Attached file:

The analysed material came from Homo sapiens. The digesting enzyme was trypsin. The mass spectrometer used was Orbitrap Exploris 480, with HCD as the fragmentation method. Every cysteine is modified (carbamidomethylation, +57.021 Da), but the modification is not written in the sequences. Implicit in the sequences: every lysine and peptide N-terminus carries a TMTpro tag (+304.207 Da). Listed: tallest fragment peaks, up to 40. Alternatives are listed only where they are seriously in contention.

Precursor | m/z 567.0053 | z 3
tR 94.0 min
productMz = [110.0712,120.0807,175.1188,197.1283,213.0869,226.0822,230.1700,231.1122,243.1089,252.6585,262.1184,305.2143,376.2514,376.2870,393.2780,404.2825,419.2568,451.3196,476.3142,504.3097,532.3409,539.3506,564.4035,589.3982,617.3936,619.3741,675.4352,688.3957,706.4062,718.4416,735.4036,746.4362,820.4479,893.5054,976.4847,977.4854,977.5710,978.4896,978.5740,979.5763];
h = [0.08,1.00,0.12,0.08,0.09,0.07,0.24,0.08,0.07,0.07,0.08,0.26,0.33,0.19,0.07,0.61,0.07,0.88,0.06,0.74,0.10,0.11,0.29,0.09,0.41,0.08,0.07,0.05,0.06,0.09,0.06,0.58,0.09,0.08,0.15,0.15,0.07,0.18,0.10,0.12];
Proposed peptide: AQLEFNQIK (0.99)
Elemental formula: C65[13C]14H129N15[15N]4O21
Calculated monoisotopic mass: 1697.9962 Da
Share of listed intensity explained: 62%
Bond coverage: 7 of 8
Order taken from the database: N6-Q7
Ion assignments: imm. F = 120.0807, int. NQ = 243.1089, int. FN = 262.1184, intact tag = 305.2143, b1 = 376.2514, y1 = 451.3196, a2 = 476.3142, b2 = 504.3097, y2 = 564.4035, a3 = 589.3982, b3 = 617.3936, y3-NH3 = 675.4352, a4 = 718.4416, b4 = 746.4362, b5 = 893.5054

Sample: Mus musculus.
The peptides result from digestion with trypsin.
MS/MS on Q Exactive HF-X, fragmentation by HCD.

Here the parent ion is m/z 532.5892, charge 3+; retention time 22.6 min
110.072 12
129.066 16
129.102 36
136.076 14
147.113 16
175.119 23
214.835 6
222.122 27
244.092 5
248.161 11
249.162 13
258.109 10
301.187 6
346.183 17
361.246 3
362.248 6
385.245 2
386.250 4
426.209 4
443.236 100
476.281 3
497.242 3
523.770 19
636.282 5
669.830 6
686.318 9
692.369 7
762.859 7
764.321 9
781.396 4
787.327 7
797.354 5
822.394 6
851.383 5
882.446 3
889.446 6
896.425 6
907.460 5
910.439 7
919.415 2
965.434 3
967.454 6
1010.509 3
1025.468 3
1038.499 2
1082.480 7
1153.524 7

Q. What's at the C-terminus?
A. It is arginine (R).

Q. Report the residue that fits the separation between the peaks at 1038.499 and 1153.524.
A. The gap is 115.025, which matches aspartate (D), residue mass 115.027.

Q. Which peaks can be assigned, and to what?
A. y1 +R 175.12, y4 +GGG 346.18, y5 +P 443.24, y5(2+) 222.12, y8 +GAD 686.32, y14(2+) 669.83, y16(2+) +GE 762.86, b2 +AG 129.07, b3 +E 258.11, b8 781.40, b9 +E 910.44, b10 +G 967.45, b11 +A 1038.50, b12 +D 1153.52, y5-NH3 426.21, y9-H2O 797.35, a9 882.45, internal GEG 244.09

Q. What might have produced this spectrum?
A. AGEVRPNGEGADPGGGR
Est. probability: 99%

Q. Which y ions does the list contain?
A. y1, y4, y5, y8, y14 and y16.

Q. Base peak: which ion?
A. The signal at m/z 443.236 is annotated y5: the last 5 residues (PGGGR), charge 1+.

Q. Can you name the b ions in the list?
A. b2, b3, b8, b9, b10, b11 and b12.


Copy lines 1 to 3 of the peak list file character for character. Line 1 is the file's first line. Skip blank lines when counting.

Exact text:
The analysed material came from Homo sapiens. The digesting enzyme was trypsin. The mass spectrometer used was Orbitrap Exploris 480, with HCD as the fragmentation method. Every cysteine is modified (carbamidomethylation, +57.021 Da), but the modification is not written in the sequences. Implicit in the sequences: every lysine and peptide N-terminus carries a TMTpro tag (+304.207 Da). Listed: tallest fragment peaks, up to 40. Alternatives are listed only where they are seriously in contention.

Precursor | m/z 567.0053 | z 3
tR 94.0 min